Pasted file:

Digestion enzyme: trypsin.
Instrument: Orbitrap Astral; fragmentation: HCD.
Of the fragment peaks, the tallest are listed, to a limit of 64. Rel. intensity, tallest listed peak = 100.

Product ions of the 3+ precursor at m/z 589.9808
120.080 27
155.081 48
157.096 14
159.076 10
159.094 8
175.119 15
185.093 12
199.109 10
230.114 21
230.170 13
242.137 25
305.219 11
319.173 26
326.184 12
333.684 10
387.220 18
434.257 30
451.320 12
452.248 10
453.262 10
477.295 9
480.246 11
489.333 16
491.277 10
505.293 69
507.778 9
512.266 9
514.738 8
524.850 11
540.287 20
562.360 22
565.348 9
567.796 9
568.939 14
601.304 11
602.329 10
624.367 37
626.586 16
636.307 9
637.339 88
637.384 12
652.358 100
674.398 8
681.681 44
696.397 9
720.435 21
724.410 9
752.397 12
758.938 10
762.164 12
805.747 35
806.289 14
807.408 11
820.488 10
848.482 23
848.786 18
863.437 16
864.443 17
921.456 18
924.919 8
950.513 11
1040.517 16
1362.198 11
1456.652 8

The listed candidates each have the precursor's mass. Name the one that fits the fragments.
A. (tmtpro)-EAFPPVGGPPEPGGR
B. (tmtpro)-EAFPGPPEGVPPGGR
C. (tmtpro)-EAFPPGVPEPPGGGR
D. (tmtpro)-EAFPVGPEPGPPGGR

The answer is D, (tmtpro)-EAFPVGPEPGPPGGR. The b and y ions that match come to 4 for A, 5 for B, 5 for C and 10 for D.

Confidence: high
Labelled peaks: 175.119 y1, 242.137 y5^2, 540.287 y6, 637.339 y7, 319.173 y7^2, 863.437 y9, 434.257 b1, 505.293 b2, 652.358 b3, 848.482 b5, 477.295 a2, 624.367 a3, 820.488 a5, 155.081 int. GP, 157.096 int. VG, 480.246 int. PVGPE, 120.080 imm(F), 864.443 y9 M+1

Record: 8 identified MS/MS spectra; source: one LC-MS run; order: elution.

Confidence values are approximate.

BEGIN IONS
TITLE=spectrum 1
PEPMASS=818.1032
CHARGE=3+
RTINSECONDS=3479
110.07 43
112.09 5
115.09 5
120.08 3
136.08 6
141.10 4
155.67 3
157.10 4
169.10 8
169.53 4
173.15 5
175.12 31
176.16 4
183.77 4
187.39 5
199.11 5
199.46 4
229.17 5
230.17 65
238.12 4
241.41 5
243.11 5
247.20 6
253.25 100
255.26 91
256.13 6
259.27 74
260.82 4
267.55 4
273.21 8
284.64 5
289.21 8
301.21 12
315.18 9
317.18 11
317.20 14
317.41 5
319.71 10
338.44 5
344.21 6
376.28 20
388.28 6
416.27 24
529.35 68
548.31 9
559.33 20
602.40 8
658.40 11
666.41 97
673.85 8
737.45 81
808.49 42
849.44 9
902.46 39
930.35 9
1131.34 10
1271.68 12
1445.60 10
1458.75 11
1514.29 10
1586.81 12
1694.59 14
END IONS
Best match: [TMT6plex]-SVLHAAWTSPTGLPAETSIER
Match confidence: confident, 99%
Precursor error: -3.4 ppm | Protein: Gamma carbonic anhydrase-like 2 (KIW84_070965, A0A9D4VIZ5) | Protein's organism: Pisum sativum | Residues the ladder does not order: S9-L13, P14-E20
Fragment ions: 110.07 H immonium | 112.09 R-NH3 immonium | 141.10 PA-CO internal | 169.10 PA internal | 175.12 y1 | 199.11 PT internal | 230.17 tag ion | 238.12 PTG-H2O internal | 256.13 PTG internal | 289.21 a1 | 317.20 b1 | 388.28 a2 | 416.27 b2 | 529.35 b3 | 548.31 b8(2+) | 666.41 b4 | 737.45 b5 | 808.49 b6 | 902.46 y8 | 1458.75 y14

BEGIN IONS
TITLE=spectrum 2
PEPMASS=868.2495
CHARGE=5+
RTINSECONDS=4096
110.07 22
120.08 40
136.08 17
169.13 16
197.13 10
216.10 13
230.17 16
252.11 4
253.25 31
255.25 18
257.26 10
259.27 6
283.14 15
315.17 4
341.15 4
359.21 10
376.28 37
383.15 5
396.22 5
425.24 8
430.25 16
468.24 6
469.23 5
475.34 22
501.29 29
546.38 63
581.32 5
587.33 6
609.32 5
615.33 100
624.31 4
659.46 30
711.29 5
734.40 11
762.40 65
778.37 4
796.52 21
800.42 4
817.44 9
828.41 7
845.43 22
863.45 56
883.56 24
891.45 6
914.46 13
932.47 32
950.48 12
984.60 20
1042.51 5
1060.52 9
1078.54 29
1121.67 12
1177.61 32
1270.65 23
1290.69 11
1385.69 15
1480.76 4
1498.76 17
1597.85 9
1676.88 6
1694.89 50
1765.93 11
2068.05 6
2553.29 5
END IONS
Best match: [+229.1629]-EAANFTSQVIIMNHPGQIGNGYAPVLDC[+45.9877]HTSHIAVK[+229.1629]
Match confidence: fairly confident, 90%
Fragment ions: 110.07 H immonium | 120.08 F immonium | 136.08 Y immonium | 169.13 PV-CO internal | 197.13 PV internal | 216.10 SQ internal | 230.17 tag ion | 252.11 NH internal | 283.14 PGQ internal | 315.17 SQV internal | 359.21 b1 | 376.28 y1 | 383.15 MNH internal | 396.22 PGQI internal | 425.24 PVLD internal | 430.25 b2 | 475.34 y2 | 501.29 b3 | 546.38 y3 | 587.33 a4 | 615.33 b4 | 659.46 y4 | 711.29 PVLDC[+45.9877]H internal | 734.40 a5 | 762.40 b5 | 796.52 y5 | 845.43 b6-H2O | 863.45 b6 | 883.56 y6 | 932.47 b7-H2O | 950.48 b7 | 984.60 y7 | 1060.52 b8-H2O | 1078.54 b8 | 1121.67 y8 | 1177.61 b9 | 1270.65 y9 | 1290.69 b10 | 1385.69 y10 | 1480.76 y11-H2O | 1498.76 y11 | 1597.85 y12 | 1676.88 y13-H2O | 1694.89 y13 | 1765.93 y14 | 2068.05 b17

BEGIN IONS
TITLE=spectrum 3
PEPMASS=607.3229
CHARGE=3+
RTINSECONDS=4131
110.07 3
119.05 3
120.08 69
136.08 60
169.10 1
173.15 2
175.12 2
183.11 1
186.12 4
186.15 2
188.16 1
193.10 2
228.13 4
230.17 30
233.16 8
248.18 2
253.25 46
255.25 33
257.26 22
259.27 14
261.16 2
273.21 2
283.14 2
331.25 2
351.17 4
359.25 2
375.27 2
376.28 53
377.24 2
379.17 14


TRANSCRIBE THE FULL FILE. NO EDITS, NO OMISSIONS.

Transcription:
Digestion enzyme: trypsin.
Instrument: Orbitrap Astral; fragmentation: HCD.
Of the fragment peaks, the tallest are listed, to a limit of 64. Rel. intensity, tallest listed peak = 100.

Product ions of the 3+ precursor at m/z 589.9808
120.080 27
155.081 48
157.096 14
159.076 10
159.094 8
175.119 15
185.093 12
199.109 10
230.114 21
230.170 13
242.137 25
305.219 11
319.173 26
326.184 12
333.684 10
387.220 18
434.257 30
451.320 12
452.248 10
453.262 10
477.295 9
480.246 11
489.333 16
491.277 10
505.293 69
507.778 9
512.266 9
514.738 8
524.850 11
540.287 20
562.360 22
565.348 9
567.796 9
568.939 14
601.304 11
602.329 10
624.367 37
626.586 16
636.307 9
637.339 88
637.384 12
652.358 100
674.398 8
681.681 44
696.397 9
720.435 21
724.410 9
752.397 12
758.938 10
762.164 12
805.747 35
806.289 14
807.408 11
820.488 10
848.482 23
848.786 18
863.437 16
864.443 17
921.456 18
924.919 8
950.513 11
1040.517 16
1362.198 11
1456.652 8

The listed candidates each have the precursor's mass. Name the one that fits the fragments.
A. (tmtpro)-EAFPPVGGPPEPGGR
B. (tmtpro)-EAFPGPPEGVPPGGR
C. (tmtpro)-EAFPPGVPEPPGGGR
D. (tmtpro)-EAFPVGPEPGPPGGR

The answer is D, (tmtpro)-EAFPVGPEPGPPGGR. The b and y ions that match come to 4 for A, 5 for B, 5 for C and 10 for D.

Confidence: high
Labelled peaks: 175.119 y1, 242.137 y5^2, 540.287 y6, 637.339 y7, 319.173 y7^2, 863.437 y9, 434.257 b1, 505.293 b2, 652.358 b3, 848.482 b5, 477.295 a2, 624.367 a3, 820.488 a5, 155.081 int. GP, 157.096 int. VG, 480.246 int. PVGPE, 120.080 imm(F), 864.443 y9 M+1

Record: 8 identified MS/MS spectra; source: one LC-MS run; order: elution.

Confidence values are approximate.

BEGIN IONS
TITLE=spectrum 1
PEPMASS=818.1032
CHARGE=3+
RTINSECONDS=3479
110.07 43
112.09 5
115.09 5
120.08 3
136.08 6
141.10 4
155.67 3
157.10 4
169.10 8
169.53 4
173.15 5
175.12 31
176.16 4
183.77 4
187.39 5
199.11 5
199.46 4
229.17 5
230.17 65
238.12 4
241.41 5
243.11 5
247.20 6
253.25 100
255.26 91
256.13 6
259.27 74
260.82 4
267.55 4
273.21 8
284.64 5
289.21 8
301.21 12
315.18 9
317.18 11
317.20 14
317.41 5
319.71 10
338.44 5
344.21 6
376.28 20
388.28 6
416.27 24
529.35 68
548.31 9
559.33 20
602.40 8
658.40 11
666.41 97
673.85 8
737.45 81
808.49 42
849.44 9
902.46 39
930.35 9
1131.34 10
1271.68 12
1445.60 10
1458.75 11
1514.29 10
1586.81 12
1694.59 14
END IONS
Best match: [TMT6plex]-SVLHAAWTSPTGLPAETSIER
Match confidence: confident, 99%
Precursor error: -3.4 ppm | Protein: Gamma carbonic anhydrase-like 2 (KIW84_070965, A0A9D4VIZ5) | Protein's organism: Pisum sativum | Residues the ladder does not order: S9-L13, P14-E20
Fragment ions: 110.07 H immonium | 112.09 R-NH3 immonium | 141.10 PA-CO internal | 169.10 PA internal | 175.12 y1 | 199.11 PT internal | 230.17 tag ion | 238.12 PTG-H2O internal | 256.13 PTG internal | 289.21 a1 | 317.20 b1 | 388.28 a2 | 416.27 b2 | 529.35 b3 | 548.31 b8(2+) | 666.41 b4 | 737.45 b5 | 808.49 b6 | 902.46 y8 | 1458.75 y14

BEGIN IONS
TITLE=spectrum 2
PEPMASS=868.2495
CHARGE=5+
RTINSECONDS=4096
110.07 22
120.08 40
136.08 17
169.13 16
197.13 10
216.10 13
230.17 16
252.11 4
253.25 31
255.25 18
257.26 10
259.27 6
283.14 15
315.17 4
341.15 4
359.21 10
376.28 37
383.15 5
396.22 5
425.24 8
430.25 16
468.24 6
469.23 5
475.34 22
501.29 29
546.38 63
581.32 5
587.33 6
609.32 5
615.33 100
624.31 4
659.46 30
711.29 5
734.40 11
762.40 65
778.37 4
796.52 21
800.42 4
817.44 9
828.41 7
845.43 22
863.45 56
883.56 24
891.45 6
914.46 13
932.47 32
950.48 12
984.60 20
1042.51 5
1060.52 9
1078.54 29
1121.67 12
1177.61 32
1270.65 23
1290.69 11
1385.69 15
1480.76 4
1498.76 17
1597.85 9
1676.88 6
1694.89 50
1765.93 11
2068.05 6
2553.29 5
END IONS
Best match: [+229.1629]-EAANFTSQVIIMNHPGQIGNGYAPVLDC[+45.9877]HTSHIAVK[+229.1629]
Match confidence: fairly confident, 90%
Fragment ions: 110.07 H immonium | 120.08 F immonium | 136.08 Y immonium | 169.13 PV-CO internal | 197.13 PV internal | 216.10 SQ internal | 230.17 tag ion | 252.11 NH internal | 283.14 PGQ internal | 315.17 SQV internal | 359.21 b1 | 376.28 y1 | 383.15 MNH internal | 396.22 PGQI internal | 425.24 PVLD internal | 430.25 b2 | 475.34 y2 | 501.29 b3 | 546.38 y3 | 587.33 a4 | 615.33 b4 | 659.46 y4 | 711.29 PVLDC[+45.9877]H internal | 734.40 a5 | 762.40 b5 | 796.52 y5 | 845.43 b6-H2O | 863.45 b6 | 883.56 y6 | 932.47 b7-H2O | 950.48 b7 | 984.60 y7 | 1060.52 b8-H2O | 1078.54 b8 | 1121.67 y8 | 1177.61 b9 | 1270.65 y9 | 1290.69 b10 | 1385.69 y10 | 1480.76 y11-H2O | 1498.76 y11 | 1597.85 y12 | 1676.88 y13-H2O | 1694.89 y13 | 1765.93 y14 | 2068.05 b17

BEGIN IONS
TITLE=spectrum 3
PEPMASS=607.3229
CHARGE=3+
RTINSECONDS=4131
110.07 3
119.05 3
120.08 69
136.08 60
169.10 1
173.15 2
175.12 2
183.11 1
186.12 4
186.15 2
188.16 1
193.10 2
228.13 4
230.17 30
233.16 8
248.18 2
253.25 46
255.25 33
257.26 22
259.27 14
261.16 2
273.21 2
283.14 2
331.25 2
351.17 4
359.25 2
375.27 2
376.28 53
377.24 2
379.17 14